|MadSci Network: Evolution|
I teach an Animal Physiology/Diversity Lab, and I'm asking because I don't know that there is a generally accepted reason for this phenomenon. What, if any, selective pressures would make it advantageous to have the left hemisphere of the brain control certain actions of the right side of the body, and vice versa (e.g. optic chiasma)? In other words, why (and WHEN, EVOLUTIONARILY) is this characteristic thought to have evolved? Here is a scenario I think might confer the necessary selective advantage (unless this is due to neutral evolution (Kimura))--perhaps explaining part of the why portion of my question: If the left or right side of an animal is threatened (e.g. by a predator) it would seem to be advantageous to have the side of the brain controlling the "threatened side" as far away from the threat as possible. Are there any more well reasoned speculations or classical explanations for this "cross over"? I can think of problems with this explanation, so I'm hoping that there's some additional insight you can provide me with. . .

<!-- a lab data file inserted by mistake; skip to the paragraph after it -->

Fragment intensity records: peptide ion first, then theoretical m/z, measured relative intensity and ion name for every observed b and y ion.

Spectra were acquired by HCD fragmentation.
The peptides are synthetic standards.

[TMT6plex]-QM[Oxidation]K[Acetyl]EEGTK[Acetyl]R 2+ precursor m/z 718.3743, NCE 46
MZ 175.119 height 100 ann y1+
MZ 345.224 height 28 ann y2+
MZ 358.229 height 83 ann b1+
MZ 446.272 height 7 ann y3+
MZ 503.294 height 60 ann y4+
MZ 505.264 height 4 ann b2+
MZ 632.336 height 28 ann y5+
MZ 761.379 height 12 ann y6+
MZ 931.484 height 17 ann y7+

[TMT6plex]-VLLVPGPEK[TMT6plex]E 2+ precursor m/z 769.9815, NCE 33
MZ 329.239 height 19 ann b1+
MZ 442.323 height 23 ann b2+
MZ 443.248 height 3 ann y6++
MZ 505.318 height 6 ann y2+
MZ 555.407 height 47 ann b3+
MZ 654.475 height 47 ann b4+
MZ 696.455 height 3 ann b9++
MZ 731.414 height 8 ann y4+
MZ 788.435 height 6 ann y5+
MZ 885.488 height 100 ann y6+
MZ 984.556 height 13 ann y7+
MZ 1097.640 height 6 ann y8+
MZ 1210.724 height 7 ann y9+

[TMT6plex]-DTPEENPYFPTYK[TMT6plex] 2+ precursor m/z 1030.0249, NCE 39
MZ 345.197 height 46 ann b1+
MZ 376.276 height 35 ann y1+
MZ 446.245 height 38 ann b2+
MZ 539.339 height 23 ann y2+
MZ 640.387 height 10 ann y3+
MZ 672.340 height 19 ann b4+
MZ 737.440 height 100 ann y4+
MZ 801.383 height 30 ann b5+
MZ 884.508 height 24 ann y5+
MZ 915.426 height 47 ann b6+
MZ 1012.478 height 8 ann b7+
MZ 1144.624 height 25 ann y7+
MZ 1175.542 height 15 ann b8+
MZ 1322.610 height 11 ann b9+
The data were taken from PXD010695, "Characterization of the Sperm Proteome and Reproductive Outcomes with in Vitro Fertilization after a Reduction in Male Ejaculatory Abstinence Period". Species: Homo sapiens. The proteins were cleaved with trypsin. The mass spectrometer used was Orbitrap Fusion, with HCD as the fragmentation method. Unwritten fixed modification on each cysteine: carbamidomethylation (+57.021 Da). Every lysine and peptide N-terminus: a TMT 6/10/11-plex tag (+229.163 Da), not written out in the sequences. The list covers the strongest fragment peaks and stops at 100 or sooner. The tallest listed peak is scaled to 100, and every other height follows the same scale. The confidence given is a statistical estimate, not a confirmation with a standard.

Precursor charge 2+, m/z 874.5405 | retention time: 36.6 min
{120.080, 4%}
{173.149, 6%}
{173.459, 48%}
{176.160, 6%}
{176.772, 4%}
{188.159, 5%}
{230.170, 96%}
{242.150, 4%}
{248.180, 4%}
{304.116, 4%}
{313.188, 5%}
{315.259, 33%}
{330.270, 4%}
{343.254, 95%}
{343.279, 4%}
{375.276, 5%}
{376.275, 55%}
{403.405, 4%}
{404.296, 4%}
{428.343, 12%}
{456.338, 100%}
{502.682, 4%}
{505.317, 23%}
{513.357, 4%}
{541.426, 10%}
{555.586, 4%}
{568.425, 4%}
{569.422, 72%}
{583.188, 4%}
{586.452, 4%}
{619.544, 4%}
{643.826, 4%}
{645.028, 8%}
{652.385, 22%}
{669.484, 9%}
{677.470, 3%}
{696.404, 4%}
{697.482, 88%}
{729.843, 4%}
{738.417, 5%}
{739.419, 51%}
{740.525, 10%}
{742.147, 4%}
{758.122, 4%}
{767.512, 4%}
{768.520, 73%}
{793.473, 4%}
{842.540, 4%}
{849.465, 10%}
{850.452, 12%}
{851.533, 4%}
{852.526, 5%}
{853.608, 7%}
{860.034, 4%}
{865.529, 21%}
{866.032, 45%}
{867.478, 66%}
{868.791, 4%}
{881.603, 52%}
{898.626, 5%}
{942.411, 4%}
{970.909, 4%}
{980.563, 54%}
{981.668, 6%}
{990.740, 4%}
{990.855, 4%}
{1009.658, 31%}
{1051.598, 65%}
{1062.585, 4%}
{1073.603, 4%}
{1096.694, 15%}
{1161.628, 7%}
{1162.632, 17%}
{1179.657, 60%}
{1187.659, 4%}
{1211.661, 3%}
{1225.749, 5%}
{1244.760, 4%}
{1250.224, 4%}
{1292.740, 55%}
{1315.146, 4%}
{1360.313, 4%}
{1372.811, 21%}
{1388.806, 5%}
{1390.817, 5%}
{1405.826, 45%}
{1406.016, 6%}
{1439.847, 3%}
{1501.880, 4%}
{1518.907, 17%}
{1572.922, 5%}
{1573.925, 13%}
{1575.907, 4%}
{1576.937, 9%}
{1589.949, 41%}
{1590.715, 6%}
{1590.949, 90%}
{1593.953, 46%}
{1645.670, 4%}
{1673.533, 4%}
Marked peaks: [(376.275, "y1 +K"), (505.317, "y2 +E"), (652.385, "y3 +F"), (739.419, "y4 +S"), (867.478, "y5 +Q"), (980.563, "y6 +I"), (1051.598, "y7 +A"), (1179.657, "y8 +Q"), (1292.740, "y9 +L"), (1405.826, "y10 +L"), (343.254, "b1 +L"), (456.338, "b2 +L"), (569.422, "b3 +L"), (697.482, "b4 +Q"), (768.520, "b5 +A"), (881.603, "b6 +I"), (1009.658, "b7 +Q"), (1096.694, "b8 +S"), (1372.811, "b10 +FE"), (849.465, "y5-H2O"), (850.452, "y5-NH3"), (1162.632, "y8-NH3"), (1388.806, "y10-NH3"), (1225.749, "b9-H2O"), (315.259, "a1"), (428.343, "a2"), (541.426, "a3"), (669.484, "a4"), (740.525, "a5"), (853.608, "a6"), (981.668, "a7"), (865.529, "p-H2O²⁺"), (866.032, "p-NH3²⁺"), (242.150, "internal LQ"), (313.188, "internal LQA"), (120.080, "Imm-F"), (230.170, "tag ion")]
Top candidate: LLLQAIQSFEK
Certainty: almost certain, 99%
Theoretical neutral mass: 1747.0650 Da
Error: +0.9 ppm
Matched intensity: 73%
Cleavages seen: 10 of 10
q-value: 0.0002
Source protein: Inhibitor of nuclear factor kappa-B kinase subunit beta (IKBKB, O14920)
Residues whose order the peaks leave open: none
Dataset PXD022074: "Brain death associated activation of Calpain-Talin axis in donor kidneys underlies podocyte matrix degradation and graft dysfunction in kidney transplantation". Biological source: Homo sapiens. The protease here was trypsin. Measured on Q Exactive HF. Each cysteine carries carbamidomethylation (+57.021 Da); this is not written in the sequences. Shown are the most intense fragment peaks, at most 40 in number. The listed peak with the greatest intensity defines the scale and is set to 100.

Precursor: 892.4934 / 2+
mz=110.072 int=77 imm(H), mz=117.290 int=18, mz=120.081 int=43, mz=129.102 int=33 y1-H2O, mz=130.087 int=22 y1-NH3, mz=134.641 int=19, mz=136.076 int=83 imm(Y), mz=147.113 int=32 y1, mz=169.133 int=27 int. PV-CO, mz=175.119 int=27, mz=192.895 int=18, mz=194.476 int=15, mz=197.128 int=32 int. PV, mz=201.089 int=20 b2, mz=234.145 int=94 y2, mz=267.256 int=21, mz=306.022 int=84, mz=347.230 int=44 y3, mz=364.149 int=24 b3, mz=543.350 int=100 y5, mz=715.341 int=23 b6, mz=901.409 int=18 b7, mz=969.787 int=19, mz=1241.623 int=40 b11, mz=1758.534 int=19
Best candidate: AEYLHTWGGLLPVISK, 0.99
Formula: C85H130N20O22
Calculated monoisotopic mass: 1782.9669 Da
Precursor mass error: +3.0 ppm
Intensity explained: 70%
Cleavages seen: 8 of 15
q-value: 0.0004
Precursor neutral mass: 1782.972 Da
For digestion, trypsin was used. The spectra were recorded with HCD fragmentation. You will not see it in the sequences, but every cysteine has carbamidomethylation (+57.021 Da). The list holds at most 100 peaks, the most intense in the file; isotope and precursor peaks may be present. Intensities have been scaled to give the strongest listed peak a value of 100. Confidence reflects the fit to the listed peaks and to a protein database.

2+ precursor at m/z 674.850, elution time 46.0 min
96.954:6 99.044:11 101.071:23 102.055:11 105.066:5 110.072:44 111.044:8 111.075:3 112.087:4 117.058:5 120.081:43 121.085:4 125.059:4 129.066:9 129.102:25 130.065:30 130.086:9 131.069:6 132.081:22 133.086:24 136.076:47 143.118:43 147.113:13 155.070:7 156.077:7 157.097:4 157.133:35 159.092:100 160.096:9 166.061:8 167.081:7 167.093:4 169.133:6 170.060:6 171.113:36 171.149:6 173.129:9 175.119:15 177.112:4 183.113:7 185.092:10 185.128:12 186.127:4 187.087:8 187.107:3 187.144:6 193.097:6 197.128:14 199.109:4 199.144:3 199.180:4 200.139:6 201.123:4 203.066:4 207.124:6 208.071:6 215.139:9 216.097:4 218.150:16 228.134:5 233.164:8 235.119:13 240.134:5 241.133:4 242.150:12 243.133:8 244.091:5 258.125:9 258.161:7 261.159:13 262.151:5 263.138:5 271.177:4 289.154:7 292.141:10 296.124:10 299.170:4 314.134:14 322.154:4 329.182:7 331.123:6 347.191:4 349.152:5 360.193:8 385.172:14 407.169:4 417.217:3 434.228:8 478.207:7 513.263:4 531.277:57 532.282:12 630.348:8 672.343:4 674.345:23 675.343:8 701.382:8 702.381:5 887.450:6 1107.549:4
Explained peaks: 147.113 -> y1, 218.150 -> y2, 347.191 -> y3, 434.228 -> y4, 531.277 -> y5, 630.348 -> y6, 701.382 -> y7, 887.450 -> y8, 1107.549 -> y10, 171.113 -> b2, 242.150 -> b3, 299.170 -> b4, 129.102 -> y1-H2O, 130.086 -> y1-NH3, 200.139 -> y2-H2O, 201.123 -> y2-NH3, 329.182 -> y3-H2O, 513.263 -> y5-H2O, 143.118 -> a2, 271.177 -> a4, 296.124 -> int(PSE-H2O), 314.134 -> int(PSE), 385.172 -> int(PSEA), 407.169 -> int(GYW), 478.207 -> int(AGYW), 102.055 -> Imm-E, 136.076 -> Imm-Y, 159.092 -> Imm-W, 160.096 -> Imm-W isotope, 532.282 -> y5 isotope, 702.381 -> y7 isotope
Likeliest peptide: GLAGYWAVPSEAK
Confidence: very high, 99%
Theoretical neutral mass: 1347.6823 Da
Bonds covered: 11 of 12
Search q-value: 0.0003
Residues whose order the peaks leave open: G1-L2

Re: Why does the nervous system of many metazoans 'cross over'?
Try the links in the MadSci Library for more information on Evolution.